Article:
Cybersecurity is in the midst of a paradigm shift.
Implementing more point solutions as the answer to the need for better security is no longer feasible, nor is it effective for long.
Techday spoke to Forcepoint cloud and network security solution vice president Antti Reijonen about the changing face of cybersecurity, how companies can secure data in the cloud, and the importance of resilience.
Australia and New Zealand have some of the highest cloud adoption rates in the world - how do you see that reflected in the cybersecurity trends and threats occurring there?
It means Australia and New Zealand are at the forefront of the need to adopt [cybersecurity] to that type of environment, and that brings the challenges of how in the past, you had the trusted inside and untrustworthy outside.
That doesn't apply anymore when your documents and your business is running in the cloud.
You need to then extend the security to the cloud and can't rely on the perimeter defences anymore.
Is it difficult to educate customers, clients and partners about the need to shift away from the perimeter defence model?
What happens often is that security is a little bit behind in the process, so there's a business reason first why one adopts a cloud application
For example, you get access to better business tools, so someone made the business decision that Salesforce would be a great CRM tool, and that person may not be considering at that decision time that compared to an on-premise application, what does it mean in terms of security?
So it still happens that security is an afterthought.
Then also, it might impact the network infrastructure - "Hey, we decided to take this cloud application into use, now you guys figure out what are the consequences to our network."
What we encourage is to look at all of this at the same time and from all the angles.
This is important for security, but also for the user experience.
Whose responsibility is it, in your opinion, to protect information when data is stored in multiple cloud environments?
Ultimately, the responsibility is with the customer who owns the data - meaning the company who is the customer of the cloud service providers.
The assessment they make at the point is, are their own capabilities at the level of the cloud service provider's capabilities?
Many companies cannot invest as much as AWS and Microsoft are investing in security.
What we do in that respect is that we do allow companies to extend their own security into AWS and Azure.
It's then a layer on top of the security that they provide.
For example, you can put our firewall into AWS and have all the traffic going through that firewall.
Should organisations prioritise protection of data or resilience?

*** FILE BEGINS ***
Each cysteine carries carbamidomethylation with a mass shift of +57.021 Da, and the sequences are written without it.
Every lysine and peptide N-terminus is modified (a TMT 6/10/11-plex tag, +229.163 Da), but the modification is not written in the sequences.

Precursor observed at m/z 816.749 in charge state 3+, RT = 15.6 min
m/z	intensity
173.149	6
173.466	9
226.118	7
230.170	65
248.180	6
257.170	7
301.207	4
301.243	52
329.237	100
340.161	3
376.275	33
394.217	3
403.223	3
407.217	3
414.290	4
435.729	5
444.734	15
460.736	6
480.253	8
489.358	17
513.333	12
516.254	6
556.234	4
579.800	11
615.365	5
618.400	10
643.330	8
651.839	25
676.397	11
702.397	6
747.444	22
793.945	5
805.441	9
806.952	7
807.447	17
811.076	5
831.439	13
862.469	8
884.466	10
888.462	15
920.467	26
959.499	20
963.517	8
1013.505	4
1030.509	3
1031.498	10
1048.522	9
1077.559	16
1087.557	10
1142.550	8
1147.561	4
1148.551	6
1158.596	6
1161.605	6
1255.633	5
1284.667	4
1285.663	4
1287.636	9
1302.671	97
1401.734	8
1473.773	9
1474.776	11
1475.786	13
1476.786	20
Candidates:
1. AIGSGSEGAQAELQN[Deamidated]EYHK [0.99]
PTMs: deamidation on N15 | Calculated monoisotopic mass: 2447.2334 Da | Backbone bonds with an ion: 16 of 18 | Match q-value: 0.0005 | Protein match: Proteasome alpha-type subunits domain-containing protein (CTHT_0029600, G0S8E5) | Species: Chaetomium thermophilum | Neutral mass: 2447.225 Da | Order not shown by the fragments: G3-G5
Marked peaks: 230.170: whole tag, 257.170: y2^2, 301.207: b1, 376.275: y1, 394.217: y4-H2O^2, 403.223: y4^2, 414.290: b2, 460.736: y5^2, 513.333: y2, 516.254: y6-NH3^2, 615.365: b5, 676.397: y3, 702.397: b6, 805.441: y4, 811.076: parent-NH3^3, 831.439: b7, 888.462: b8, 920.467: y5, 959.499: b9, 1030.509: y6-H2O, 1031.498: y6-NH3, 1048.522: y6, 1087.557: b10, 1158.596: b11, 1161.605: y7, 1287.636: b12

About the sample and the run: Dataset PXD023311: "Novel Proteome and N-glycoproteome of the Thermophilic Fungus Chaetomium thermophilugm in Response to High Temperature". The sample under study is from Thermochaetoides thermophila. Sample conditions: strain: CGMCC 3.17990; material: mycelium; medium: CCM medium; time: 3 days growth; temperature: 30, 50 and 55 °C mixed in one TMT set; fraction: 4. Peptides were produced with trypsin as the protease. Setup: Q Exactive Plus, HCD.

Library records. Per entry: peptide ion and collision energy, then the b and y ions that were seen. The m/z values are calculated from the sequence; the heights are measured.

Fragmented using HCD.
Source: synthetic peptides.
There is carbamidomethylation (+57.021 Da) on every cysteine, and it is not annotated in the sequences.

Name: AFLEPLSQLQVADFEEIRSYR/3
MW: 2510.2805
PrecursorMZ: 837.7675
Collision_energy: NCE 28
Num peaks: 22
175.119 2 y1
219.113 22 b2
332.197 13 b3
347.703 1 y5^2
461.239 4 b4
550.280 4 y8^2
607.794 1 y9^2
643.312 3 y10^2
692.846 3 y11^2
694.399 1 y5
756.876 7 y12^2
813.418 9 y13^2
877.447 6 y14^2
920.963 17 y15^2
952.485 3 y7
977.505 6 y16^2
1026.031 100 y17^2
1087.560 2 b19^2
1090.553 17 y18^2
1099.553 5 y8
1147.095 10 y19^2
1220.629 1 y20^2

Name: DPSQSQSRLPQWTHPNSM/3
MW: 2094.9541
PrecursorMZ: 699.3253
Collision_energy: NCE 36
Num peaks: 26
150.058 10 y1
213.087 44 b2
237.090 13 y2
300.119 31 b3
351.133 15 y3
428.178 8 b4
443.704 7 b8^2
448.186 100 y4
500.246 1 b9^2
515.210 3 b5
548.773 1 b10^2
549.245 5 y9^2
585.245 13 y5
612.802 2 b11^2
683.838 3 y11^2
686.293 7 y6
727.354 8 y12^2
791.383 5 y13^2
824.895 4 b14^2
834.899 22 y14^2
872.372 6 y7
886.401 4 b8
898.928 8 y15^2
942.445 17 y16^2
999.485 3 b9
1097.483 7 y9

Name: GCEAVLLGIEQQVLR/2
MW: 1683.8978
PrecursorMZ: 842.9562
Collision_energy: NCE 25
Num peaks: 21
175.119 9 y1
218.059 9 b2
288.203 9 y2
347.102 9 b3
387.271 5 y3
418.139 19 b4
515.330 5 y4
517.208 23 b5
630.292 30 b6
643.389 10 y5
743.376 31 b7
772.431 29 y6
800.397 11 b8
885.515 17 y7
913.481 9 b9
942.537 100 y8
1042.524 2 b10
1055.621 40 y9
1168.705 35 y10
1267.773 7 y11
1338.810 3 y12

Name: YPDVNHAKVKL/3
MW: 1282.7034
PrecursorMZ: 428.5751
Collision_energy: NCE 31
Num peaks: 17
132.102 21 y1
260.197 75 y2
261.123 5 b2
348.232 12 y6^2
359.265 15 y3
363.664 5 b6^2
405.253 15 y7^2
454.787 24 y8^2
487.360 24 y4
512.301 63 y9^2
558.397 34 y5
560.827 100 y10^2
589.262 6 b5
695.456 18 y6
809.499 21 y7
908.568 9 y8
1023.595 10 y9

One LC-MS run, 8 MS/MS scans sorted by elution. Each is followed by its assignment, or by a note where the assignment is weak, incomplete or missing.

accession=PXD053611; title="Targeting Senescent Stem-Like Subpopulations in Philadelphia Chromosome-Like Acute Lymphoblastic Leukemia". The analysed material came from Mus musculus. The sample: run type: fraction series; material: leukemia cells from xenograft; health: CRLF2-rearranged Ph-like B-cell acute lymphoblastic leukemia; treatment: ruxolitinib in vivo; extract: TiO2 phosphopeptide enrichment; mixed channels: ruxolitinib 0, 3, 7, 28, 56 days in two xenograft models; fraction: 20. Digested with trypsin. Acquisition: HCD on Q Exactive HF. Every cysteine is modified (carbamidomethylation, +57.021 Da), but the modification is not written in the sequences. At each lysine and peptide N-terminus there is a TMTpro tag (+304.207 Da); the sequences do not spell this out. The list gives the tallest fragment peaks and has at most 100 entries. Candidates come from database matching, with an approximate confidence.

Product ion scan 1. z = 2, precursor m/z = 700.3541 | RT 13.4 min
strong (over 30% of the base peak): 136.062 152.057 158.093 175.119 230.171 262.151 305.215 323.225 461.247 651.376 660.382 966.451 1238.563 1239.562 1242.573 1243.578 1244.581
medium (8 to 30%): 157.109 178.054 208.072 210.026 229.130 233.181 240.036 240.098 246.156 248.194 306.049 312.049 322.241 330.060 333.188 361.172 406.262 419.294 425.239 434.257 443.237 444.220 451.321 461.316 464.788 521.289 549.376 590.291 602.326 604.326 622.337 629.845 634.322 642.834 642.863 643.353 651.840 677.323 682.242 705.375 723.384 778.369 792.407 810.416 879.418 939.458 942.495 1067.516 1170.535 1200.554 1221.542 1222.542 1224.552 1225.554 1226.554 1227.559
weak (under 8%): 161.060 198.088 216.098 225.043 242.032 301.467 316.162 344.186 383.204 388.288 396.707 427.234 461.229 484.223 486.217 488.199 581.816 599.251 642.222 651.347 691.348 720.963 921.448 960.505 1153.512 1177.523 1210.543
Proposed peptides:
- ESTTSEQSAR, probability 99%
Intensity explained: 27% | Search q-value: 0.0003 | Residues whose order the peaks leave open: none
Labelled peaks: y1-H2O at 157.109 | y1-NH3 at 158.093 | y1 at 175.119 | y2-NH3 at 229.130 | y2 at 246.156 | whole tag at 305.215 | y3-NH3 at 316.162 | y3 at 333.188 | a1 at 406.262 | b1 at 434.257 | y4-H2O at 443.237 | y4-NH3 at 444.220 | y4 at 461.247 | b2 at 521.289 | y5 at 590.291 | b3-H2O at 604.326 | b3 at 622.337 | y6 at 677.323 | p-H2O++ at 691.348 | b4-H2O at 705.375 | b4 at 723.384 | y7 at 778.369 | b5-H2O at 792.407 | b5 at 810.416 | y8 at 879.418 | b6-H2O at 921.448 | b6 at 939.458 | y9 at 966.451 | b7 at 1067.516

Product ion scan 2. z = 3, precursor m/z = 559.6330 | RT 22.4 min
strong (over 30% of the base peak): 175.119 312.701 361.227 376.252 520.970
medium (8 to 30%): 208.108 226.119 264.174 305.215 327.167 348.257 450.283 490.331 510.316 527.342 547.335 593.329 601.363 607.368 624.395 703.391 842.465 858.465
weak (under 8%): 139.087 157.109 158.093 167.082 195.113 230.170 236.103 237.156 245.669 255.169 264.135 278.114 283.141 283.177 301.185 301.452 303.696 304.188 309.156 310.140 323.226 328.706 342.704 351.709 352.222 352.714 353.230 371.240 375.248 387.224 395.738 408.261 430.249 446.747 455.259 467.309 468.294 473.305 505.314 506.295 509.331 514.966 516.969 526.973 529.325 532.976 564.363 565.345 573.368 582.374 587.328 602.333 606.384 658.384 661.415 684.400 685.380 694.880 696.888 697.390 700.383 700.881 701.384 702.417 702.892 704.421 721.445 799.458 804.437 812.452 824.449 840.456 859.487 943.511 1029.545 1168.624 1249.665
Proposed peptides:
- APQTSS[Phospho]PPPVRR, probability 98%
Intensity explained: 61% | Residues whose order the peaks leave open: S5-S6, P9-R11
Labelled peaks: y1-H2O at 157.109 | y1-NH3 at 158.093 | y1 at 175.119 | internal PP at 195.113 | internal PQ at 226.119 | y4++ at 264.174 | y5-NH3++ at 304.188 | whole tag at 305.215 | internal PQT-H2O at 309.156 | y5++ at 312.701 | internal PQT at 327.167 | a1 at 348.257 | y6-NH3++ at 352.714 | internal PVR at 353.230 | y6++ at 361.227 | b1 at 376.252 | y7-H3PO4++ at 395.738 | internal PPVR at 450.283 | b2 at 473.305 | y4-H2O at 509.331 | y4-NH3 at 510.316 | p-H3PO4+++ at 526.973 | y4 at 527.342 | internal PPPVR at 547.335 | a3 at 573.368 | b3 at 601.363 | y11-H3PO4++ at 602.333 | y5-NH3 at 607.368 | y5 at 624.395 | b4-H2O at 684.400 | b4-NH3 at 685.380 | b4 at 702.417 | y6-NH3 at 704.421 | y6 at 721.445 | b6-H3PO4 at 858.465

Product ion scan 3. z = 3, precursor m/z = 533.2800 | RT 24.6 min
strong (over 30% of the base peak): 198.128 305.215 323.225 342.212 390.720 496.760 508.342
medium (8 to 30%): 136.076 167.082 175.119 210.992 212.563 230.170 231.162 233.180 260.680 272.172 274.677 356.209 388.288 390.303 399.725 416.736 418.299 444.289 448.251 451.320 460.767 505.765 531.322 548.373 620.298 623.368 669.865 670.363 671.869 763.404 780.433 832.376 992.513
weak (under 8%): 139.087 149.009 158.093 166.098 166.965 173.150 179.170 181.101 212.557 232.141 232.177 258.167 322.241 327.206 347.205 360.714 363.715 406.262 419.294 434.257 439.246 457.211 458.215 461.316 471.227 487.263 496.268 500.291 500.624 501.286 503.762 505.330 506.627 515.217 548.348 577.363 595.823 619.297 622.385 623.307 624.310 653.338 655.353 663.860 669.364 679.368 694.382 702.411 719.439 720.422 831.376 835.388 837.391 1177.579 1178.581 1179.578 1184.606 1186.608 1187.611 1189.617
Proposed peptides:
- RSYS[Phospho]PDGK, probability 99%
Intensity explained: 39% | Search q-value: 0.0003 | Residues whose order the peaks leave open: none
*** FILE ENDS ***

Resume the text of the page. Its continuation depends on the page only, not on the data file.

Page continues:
You need to have both protection and resilience, and resilience is actually very important.
A data breach is one type of outcome, and it's one you would really like to avoid.
So what caused the data breach, there was a compromise of some sort?
Maybe a compromise of credentials?
Maybe there was a compromised machine, but regardless, that is when you need the resilience.
How do you make sure that particular compromise is now eliminated across the board?
So yes, you cannot undo the damage of the data breach, but you don't trust your own systems before you know you have actually cleaned up what caused it and you have systematically made sure that the compromise is contained.
In other types of situations where you have a network vulnerability or exploit inside your network that can yield, you may detect it somewhere but the time of having actually the systems back operational.
Every hour costs an organisation a lot of money.
What's the biggest trend you see industries and companies moving forward in cloud security?
Today, organisations need to control access to data that is no longer in the infrastructure.
So you cannot use your own infrastructure as the enforcement mechanism of data access.
When you turn applications into the cloud, it's not your infrastructure.
One thing that was mentioned was that the feeling among the customers is that things are not getting better by doing more of the same.
More of the same won't improve cybersecurity, and asking our customers to spend more money won't help it.
Asking customers to put more people in it - people who aren’t available – is not the solution either.
Asking the companies just to tighten the policies is not the solution either, because you couldn't do your job if you suddenly had all the cloud applications taken away from you.
So you cannot constrain the problem away, so wherever you look, you really need to find a way that is allowing people to use all varieties of tools and allows cloud applications to be used and the variety of activity is so big that you cannot model it.
All the approaches I offered first, they all essentially had the target of getting rid of the grey area - forbidding everything that's unclear - only allow the good and for a bit, the bad.
That would require you to exactly know it. You need to know all the activity. Your bosses would need to know everything you need to do your work - and they don't.
So the grey area just doesn't vanish.
The whole thing of Forcepoint’s human-centric approach is to make the grey area manageable.
That's the whole idea of the risk-adaptive human point system.